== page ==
However, defendant then pleaded in the alternative that if it had
sold a trailer to Bindeman such trailer was not the same trailer
which it had sold to plaintiff and it then denied that Bindeman
became owner of the trailer which defendant had sold to Bindeman.
alleged further that plaintiff could not cancel the suspensive sale
agreement as alleged by plaintiff, in that at that time there was no
longer an agreement in existence. In one of its many alternative
pleas, defendant alleges that the agreement between the parties was
only terminated on 23rd
October, 1998 "when the outstanding balance on the account was
settled following the sale of one of the trailers". This would
appear to be a categorical statement by defendant that on 23rd
October 1998, plaintiff paid and discharged all its obligations in
terms of the suspensive sale agreement.
the aforesaid allegation defendant thereafter alleges in it's plea
that plaintiff tailed to comply with the provisions of the agreement
and therefore defendant terminated the agreement.
thereupon pleads that it took possession of the trailers afer the
deputy sheriff had attached them, plaintiff being in arrear with its
monthly instalments. Defendant denies plaintiff s allegation that a
third party has taken possession of a trailer and adds that it has
no knowledge of whether a third party took possession of the other
trailer and puts plaintiff to the proof of its allegations.
balance of the plea relates mainly, but not entirely, to those
portions of the particulars of claim which I have said are
unnecessary to consider. However, relevant in the balance of the
plea, is the allegation that plaintiff is claiming "restitutional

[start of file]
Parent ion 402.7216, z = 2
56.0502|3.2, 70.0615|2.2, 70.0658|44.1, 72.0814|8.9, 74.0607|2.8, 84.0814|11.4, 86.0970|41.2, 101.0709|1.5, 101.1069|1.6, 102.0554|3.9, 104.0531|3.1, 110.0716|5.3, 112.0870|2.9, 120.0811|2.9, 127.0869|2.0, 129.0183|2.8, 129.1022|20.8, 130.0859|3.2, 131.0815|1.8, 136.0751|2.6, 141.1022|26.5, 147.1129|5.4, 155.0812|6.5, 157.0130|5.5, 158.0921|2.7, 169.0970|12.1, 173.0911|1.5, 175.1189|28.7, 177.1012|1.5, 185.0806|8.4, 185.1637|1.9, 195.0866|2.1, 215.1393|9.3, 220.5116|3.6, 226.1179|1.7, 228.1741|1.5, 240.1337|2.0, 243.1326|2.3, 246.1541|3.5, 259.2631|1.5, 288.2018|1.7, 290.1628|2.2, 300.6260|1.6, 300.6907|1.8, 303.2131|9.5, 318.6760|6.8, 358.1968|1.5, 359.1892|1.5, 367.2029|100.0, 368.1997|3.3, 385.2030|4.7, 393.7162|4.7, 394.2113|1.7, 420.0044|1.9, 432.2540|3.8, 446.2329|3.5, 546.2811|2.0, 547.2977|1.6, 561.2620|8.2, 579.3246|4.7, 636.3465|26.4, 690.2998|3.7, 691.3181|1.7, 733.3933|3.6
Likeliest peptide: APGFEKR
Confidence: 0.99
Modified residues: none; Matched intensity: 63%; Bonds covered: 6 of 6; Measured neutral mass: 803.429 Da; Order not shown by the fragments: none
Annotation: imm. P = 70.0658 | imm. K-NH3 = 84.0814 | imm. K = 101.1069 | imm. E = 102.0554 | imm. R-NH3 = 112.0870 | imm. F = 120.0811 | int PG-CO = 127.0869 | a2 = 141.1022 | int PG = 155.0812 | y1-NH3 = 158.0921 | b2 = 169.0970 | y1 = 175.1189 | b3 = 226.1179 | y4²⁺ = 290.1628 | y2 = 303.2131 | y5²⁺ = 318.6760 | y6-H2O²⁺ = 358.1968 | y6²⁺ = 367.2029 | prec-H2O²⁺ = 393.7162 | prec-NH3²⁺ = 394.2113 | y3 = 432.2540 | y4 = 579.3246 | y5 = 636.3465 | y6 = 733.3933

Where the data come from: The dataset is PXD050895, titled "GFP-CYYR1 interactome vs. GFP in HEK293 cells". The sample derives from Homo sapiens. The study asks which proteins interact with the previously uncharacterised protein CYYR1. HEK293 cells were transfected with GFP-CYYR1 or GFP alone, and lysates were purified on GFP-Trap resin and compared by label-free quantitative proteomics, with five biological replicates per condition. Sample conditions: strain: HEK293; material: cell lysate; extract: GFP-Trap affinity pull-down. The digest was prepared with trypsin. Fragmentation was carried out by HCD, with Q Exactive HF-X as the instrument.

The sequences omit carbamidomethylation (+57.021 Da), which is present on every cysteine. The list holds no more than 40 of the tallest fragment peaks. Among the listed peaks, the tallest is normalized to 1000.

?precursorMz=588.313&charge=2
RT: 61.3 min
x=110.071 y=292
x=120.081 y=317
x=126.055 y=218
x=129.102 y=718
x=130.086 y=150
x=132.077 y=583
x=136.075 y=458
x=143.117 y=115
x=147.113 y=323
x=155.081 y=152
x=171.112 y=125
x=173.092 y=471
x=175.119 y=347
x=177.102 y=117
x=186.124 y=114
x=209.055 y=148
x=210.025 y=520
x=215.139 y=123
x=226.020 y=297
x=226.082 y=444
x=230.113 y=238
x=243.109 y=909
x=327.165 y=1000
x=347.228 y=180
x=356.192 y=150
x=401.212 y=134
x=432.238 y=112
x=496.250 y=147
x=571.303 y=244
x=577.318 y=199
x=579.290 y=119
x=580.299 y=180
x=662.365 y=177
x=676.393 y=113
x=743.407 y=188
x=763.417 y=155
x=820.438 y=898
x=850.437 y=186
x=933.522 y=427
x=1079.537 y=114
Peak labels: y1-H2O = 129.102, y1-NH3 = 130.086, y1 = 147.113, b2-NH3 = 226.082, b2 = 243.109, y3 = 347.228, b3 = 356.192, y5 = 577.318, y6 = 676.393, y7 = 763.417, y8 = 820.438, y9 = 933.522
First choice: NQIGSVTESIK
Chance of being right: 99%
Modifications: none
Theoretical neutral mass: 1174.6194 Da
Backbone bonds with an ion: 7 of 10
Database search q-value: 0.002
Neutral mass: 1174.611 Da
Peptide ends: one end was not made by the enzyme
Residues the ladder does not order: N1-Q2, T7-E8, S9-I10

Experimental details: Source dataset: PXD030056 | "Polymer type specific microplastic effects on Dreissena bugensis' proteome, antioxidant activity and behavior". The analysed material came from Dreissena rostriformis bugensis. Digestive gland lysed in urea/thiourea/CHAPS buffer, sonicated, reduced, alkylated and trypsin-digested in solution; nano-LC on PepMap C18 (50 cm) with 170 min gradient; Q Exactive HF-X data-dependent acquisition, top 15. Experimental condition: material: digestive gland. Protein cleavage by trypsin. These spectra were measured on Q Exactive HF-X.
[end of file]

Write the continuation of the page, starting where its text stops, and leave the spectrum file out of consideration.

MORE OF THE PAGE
damages" but has failed to tender the return of the trailers.
In addition, defendant says that plaintiff breached the agreement in
that he failed to keep the trailers in his possession and control
and allowed one of these trailers to be attached by the deputy
sheriff. Defendant enlarged upon the breach of this term and pleads
that this "entitled"
defendant to terminate the agreement. However, defendant did not
plead that it in fact terminated the agreement and hereunder I refer
to clause 10 of the agreement and defendant's failure to terminate
the agreement in terms thereof. Defendant in fact recognised that it
had not terminated the agreement and pleads that it "tendered
delivery of the trailer previously attached by the deputy sheriff.
Defendant then says that plaintiff failed to take delivery thereof.
does not dispute the allegations by plaintiff concerning its
book-keeping records but defendant denies that plaintiff is entitled
to the relief, he claims and asks that such claims be dismissed with
Vivier submitted detailed heads of argument and the Court is
grateful to her for this courtesy. She stressed that in a contract
of sale at common law, there is no implied term that the seller is
the owner of the subject matter of the sale or that the seller would
pass ownership to the buyer. At common law there is only an implied
warranty against eviction and the buyers rights to undisturbed
possession is referred to as avacuapossessio.
seller impliedly warrants that the buyer will not be disturbed in
his possession by someone who has a better title than he has. Ms
Vivier stressed the difference between ownership and possession and
that plaintiff had not been evicted or threatened with eviction.
African Mercantile and Company Law (3rd
ed at p 132) the learned author writes:
the buyer is, therefore, to have a title which is impregnable he
must become the owner of the article sold and not have simply vacua
the protection afforded by the warranty against eviction."
"ownership is the state where a person is entitled to do with a
thing, anything he wishes for his own benefit, provided he remains
within the law. But, from the buyers point of view, the importance